North Carolina’s highest court should reverse $6 million defamation ruling against The News & Observer
Update: On Aug. 14, 2020, the North Carolina Supreme Court issued its opinion in Desmond v. News & Observer, holding that the plaintiff presented sufficient evidence to support a finding of actual malice by clear and convincing evidence. The Court also held that the trial court did not err in instructing the jury on the issue of falsity. Finally, the Court held that the trial court erred in instructing the jury on the issue of punitive damages, so it reversed on that issue and remanded for a new trial on punitive damages only.
Thirty media and news organizations, led by the Reporters Committee for Freedom of the Press, are urging the North Carolina Supreme Court to reverse a ruling in a defamation lawsuit filed against The News & Observer that resulted in a $6 million verdict against the newspaper.
On April 26, the media coalition filed a friend-of-the-court brief in support of the Raleigh-based newspaper, arguing against a North Carolina Court of Appeals decision that held the N&O must pay $6 million in damages to Beth Desmond, a former forensic firearms examiner for the State Bureau of Investigation. Desmond filed the lawsuit against the N&O and its reporter Mandy Locke over articles about the bureau’s work that discussed her ballistics analysis and testimony in a 2006 murder trial.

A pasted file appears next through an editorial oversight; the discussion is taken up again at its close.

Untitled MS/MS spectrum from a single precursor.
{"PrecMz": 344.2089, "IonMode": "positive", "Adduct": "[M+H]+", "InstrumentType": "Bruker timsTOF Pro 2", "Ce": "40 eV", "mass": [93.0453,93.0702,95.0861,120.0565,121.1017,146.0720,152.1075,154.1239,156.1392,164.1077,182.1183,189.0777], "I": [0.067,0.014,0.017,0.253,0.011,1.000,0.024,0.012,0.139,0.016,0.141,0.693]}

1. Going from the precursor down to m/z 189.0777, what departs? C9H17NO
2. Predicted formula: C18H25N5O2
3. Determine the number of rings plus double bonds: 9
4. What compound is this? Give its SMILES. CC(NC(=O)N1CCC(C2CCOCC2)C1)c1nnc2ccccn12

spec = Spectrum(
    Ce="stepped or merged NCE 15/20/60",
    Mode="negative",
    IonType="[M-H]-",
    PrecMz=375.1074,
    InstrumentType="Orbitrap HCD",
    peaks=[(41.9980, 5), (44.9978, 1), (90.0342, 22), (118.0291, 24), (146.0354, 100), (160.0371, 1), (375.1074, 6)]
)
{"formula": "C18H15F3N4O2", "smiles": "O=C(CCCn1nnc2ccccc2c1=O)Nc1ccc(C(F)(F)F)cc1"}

Desmond is a public official, meaning she must prove the newspaper acted with “actual malice” when it published the story to prevail in a defamation case. The coalition argues that the appeals court erred when it affirmed the trial court’s holding that Desmond had proven actual malice.
The Court of Appeals “misinterpreted the actual malice standard by not requiring Desmond to prove that the Newspaper Defendants knew the published statements were false or had serious doubts about their veracity,” the coalition stated in its brief.
The coalition further argued that the ruling threatens to “chill the fundamental public interest in ‘uninhibited, robust, and wide-open’ debate about the conduct of public officials.”
“Journalists reporting on controversies and disputes within forensic science fosters public awareness of the criminal justice system,” the coalition argued. “Fear of unwarranted defamation liability will make the news media less likely to report on these complicated issues, and the public will therefore lose the benefit of valuable information about our law enforcement and criminal justice systems.”
The Reporters Committee previously filed friend-of-the-court briefs in support of the N&O when the case was before the North Carolina Court of Appeals, and in support of the N&O’s petition for discretionary review before the North Carolina Supreme Court. Read the latest brief here.